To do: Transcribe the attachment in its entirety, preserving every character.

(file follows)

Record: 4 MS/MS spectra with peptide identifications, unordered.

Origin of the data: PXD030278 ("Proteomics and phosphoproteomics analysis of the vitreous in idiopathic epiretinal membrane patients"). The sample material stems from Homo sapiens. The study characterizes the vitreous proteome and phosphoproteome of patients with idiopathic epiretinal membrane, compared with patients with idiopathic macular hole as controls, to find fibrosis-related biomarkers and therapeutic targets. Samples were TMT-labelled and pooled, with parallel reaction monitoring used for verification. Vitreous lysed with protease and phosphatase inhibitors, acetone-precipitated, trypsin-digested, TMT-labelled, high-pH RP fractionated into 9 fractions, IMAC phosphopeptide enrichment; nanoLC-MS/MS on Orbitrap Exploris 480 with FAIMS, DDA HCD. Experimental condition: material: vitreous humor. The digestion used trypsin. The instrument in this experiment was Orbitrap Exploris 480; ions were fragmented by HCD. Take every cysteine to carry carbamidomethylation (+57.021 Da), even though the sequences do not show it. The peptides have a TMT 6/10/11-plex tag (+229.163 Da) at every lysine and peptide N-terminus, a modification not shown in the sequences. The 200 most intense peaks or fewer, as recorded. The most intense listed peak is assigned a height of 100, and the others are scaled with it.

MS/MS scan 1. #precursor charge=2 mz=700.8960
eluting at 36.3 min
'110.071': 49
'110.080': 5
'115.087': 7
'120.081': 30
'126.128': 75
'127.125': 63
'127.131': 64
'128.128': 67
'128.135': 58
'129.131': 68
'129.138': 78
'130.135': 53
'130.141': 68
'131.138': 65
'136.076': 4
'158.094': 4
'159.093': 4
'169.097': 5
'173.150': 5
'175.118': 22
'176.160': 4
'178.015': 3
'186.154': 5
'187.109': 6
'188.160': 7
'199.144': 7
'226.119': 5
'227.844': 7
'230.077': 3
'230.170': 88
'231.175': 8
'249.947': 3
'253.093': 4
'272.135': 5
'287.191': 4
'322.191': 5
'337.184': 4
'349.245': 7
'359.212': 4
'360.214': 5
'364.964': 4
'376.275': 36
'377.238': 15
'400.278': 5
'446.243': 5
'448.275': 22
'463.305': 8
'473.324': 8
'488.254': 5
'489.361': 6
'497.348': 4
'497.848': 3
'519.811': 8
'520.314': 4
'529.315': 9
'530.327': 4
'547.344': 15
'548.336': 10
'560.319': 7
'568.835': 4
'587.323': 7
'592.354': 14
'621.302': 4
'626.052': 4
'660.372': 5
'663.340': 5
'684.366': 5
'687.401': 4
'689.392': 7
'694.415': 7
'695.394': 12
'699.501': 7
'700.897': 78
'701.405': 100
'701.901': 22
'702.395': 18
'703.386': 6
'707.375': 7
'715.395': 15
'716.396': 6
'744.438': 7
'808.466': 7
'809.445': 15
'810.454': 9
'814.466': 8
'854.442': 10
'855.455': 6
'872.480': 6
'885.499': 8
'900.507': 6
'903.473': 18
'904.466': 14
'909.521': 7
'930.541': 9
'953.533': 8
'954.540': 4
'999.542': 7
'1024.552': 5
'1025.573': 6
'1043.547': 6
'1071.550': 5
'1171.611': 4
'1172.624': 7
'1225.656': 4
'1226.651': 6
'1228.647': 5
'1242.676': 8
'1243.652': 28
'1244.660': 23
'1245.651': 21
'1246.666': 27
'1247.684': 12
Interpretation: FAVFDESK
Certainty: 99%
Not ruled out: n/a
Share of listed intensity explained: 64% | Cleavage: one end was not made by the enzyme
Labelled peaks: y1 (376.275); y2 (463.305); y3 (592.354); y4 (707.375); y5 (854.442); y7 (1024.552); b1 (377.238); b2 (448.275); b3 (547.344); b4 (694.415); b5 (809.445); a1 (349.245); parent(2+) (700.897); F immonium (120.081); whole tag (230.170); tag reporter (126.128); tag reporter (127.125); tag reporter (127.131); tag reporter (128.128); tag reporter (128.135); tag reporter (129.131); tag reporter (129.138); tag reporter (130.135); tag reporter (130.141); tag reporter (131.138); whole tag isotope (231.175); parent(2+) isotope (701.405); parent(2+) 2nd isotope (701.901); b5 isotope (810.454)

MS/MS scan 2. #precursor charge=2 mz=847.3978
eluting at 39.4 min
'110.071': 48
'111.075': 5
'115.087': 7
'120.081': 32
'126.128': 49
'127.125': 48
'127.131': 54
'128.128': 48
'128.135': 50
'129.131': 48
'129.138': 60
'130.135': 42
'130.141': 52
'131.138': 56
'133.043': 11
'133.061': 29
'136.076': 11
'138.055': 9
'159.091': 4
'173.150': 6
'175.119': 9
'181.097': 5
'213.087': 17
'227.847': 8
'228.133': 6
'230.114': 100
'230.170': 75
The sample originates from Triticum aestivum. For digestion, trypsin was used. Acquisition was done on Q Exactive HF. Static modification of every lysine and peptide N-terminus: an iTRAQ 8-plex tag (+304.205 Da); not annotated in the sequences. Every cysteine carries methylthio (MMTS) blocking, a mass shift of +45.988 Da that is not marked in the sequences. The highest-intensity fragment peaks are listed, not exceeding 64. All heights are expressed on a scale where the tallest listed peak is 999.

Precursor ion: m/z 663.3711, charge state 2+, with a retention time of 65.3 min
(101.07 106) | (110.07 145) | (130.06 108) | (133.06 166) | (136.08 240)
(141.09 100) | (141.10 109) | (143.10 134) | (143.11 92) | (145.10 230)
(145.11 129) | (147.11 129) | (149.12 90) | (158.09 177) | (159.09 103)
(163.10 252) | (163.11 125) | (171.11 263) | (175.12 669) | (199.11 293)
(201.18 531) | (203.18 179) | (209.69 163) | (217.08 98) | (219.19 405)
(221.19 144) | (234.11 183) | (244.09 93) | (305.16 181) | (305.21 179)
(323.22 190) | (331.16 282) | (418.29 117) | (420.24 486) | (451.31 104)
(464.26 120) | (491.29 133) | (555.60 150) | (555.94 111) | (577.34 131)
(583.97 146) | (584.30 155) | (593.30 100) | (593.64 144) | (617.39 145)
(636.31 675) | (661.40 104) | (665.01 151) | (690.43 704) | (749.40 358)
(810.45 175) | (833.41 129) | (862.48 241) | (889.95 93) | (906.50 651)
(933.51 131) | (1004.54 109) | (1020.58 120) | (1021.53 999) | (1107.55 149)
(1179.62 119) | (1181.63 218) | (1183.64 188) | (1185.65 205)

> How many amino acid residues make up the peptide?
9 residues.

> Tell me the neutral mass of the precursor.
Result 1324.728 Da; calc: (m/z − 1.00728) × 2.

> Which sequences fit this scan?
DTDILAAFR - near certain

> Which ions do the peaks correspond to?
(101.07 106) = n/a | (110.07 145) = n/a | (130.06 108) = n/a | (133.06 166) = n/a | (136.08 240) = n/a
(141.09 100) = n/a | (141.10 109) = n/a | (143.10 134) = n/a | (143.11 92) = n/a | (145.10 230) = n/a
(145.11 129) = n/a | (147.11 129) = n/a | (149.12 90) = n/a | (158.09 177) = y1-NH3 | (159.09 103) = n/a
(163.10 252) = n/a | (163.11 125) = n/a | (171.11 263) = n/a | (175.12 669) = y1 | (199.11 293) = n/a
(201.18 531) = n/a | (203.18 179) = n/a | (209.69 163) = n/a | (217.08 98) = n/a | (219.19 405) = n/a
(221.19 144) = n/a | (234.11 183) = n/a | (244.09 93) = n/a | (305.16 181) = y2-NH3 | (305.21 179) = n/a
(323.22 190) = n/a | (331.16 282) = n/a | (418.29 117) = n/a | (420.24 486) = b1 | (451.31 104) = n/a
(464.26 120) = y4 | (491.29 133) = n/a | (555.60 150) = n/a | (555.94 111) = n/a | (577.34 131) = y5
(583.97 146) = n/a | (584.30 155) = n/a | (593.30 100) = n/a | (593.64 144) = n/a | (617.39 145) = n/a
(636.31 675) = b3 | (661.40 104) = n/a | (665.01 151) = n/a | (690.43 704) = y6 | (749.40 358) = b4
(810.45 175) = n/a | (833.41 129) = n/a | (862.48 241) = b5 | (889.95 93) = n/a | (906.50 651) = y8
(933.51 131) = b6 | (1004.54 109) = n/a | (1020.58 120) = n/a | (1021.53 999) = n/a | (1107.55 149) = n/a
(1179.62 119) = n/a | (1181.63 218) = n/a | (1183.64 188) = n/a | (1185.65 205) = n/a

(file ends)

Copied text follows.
Record: 4 MS/MS spectra with peptide identifications, unordered.

Origin of the data: PXD030278 ("Proteomics and phosphoproteomics analysis of the vitreous in idiopathic epiretinal membrane patients"). The sample material stems from Homo sapiens. The study characterizes the vitreous proteome and phosphoproteome of patients with idiopathic epiretinal membrane, compared with patients with idiopathic macular hole as controls, to find fibrosis-related biomarkers and therapeutic targets. Samples were TMT-labelled and pooled, with parallel reaction monitoring used for verification. Vitreous lysed with protease and phosphatase inhibitors, acetone-precipitated, trypsin-digested, TMT-labelled, high-pH RP fractionated into 9 fractions, IMAC phosphopeptide enrichment; nanoLC-MS/MS on Orbitrap Exploris 480 with FAIMS, DDA HCD. Experimental condition: material: vitreous humor. The digestion used trypsin. The instrument in this experiment was Orbitrap Exploris 480; ions were fragmented by HCD. Take every cysteine to carry carbamidomethylation (+57.021 Da), even though the sequences do not show it. The peptides have a TMT 6/10/11-plex tag (+229.163 Da) at every lysine and peptide N-terminus, a modification not shown in the sequences. The 200 most intense peaks or fewer, as recorded. The most intense listed peak is assigned a height of 100, and the others are scaled with it.

MS/MS scan 1. #precursor charge=2 mz=700.8960
eluting at 36.3 min
'110.071': 49
'110.080': 5
'115.087': 7
'120.081': 30
'126.128': 75
'127.125': 63
'127.131': 64
'128.128': 67
'128.135': 58
'129.131': 68
'129.138': 78
'130.135': 53
'130.141': 68
'131.138': 65
'136.076': 4
'158.094': 4
'159.093': 4
'169.097': 5
'173.150': 5
'175.118': 22
'176.160': 4
'178.015': 3
'186.154': 5
'187.109': 6
'188.160': 7
'199.144': 7
'226.119': 5
'227.844': 7
'230.077': 3
'230.170': 88
'231.175': 8
'249.947': 3
'253.093': 4
'272.135': 5
'287.191': 4
'322.191': 5
'337.184': 4
'349.245': 7
'359.212': 4
'360.214': 5
'364.964': 4
'376.275': 36
'377.238': 15
'400.278': 5
'446.243': 5
'448.275': 22
'463.305': 8
'473.324': 8
'488.254': 5
'489.361': 6
'497.348': 4
'497.848': 3
'519.811': 8
'520.314': 4
'529.315': 9
'530.327': 4
'547.344': 15
'548.336': 10
'560.319': 7
'568.835': 4
'587.323': 7
'592.354': 14
'621.302': 4
'626.052': 4
'660.372': 5
'663.340': 5
'684.366': 5
'687.401': 4
'689.392': 7
'694.415': 7
'695.394': 12
'699.501': 7
'700.897': 78
'701.405': 100
'701.901': 22
'702.395': 18
'703.386': 6
'707.375': 7
'715.395': 15
'716.396': 6
'744.438': 7
'808.466': 7
'809.445': 15
'810.454': 9
'814.466': 8
'854.442': 10
'855.455': 6
'872.480': 6
'885.499': 8
'900.507': 6
'903.473': 18
'904.466': 14
'909.521': 7
'930.541': 9
'953.533': 8
'954.540': 4
'999.542': 7
'1024.552': 5
'1025.573': 6
'1043.547': 6
'1071.550': 5
'1171.611': 4
'1172.624': 7
'1225.656': 4
'1226.651': 6
'1228.647': 5
'1242.676': 8
'1243.652': 28
'1244.660': 23
'1245.651': 21
'1246.666': 27
'1247.684': 12
Interpretation: FAVFDESK
Certainty: 99%
Not ruled out: n/a
Share of listed intensity explained: 64% | Cleavage: one end was not made by the enzyme
Labelled peaks: y1 (376.275); y2 (463.305); y3 (592.354); y4 (707.375); y5 (854.442); y7 (1024.552); b1 (377.238); b2 (448.275); b3 (547.344); b4 (694.415); b5 (809.445); a1 (349.245); parent(2+) (700.897); F immonium (120.081); whole tag (230.170); tag reporter (126.128); tag reporter (127.125); tag reporter (127.131); tag reporter (128.128); tag reporter (128.135); tag reporter (129.131); tag reporter (129.138); tag reporter (130.135); tag reporter (130.141); tag reporter (131.138); whole tag isotope (231.175); parent(2+) isotope (701.405); parent(2+) 2nd isotope (701.901); b5 isotope (810.454)

MS/MS scan 2. #precursor charge=2 mz=847.3978
eluting at 39.4 min
'110.071': 48
'111.075': 5
'115.087': 7
'120.081': 32
'126.128': 49
'127.125': 48
'127.131': 54
'128.128': 48
'128.135': 50
'129.131': 48
'129.138': 60
'130.135': 42
'130.141': 52
'131.138': 56
'133.043': 11
'133.061': 29
'136.076': 11
'138.055': 9
'159.091': 4
'173.150': 6
'175.119': 9
'181.097': 5
'213.087': 17
'227.847': 8
'228.133': 6
'230.114': 100
'230.170': 75
The sample originates from Triticum aestivum. For digestion, trypsin was used. Acquisition was done on Q Exactive HF. Static modification of every lysine and peptide N-terminus: an iTRAQ 8-plex tag (+304.205 Da); not annotated in the sequences. Every cysteine carries methylthio (MMTS) blocking, a mass shift of +45.988 Da that is not marked in the sequences. The highest-intensity fragment peaks are listed, not exceeding 64. All heights are expressed on a scale where the tallest listed peak is 999.

Precursor ion: m/z 663.3711, charge state 2+, with a retention time of 65.3 min
(101.07 106) | (110.07 145) | (130.06 108) | (133.06 166) | (136.08 240)
(141.09 100) | (141.10 109) | (143.10 134) | (143.11 92) | (145.10 230)
(145.11 129) | (147.11 129) | (149.12 90) | (158.09 177) | (159.09 103)
(163.10 252) | (163.11 125) | (171.11 263) | (175.12 669) | (199.11 293)
(201.18 531) | (203.18 179) | (209.69 163) | (217.08 98) | (219.19 405)
(221.19 144) | (234.11 183) | (244.09 93) | (305.16 181) | (305.21 179)
(323.22 190) | (331.16 282) | (418.29 117) | (420.24 486) | (451.31 104)
(464.26 120) | (491.29 133) | (555.60 150) | (555.94 111) | (577.34 131)
(583.97 146) | (584.30 155) | (593.30 100) | (593.64 144) | (617.39 145)
(636.31 675) | (661.40 104) | (665.01 151) | (690.43 704) | (749.40 358)
(810.45 175) | (833.41 129) | (862.48 241) | (889.95 93) | (906.50 651)
(933.51 131) | (1004.54 109) | (1020.58 120) | (1021.53 999) | (1107.55 149)
(1179.62 119) | (1181.63 218) | (1183.64 188) | (1185.65 205)

> How many amino acid residues make up the peptide?
9 residues.

> Tell me the neutral mass of the precursor.
Result 1324.728 Da; calc: (m/z − 1.00728) × 2.

> Which sequences fit this scan?
DTDILAAFR - near certain

> Which ions do the peaks correspond to?
(101.07 106) = n/a | (110.07 145) = n/a | (130.06 108) = n/a | (133.06 166) = n/a | (136.08 240) = n/a
(141.09 100) = n/a | (141.10 109) = n/a | (143.10 134) = n/a | (143.11 92) = n/a | (145.10 230) = n/a
(145.11 129) = n/a | (147.11 129) = n/a | (149.12 90) = n/a | (158.09 177) = y1-NH3 | (159.09 103) = n/a
(163.10 252) = n/a | (163.11 125) = n/a | (171.11 263) = n/a | (175.12 669) = y1 | (199.11 293) = n/a
(201.18 531) = n/a | (203.18 179) = n/a | (209.69 163) = n/a | (217.08 98) = n/a | (219.19 405) = n/a
(221.19 144) = n/a | (234.11 183) = n/a | (244.09 93) = n/a | (305.16 181) = y2-NH3 | (305.21 179) = n/a
(323.22 190) = n/a | (331.16 282) = n/a | (418.29 117) = n/a | (420.24 486) = b1 | (451.31 104) = n/a
(464.26 120) = y4 | (491.29 133) = n/a | (555.60 150) = n/a | (555.94 111) = n/a | (577.34 131) = y5
(583.97 146) = n/a | (584.30 155) = n/a | (593.30 100) = n/a | (593.64 144) = n/a | (617.39 145) = n/a
(636.31 675) = b3 | (661.40 104) = n/a | (665.01 151) = n/a | (690.43 704) = y6 | (749.40 358) = b4
(810.45 175) = n/a | (833.41 129) = n/a | (862.48 241) = b5 | (889.95 93) = n/a | (906.50 651) = y8
(933.51 131) = b6 | (1004.54 109) = n/a | (1020.58 120) = n/a | (1021.53 999) = n/a | (1107.55 149) = n/a
(1179.62 119) = n/a | (1181.63 218) = n/a | (1183.64 188) = n/a | (1185.65 205) = n/a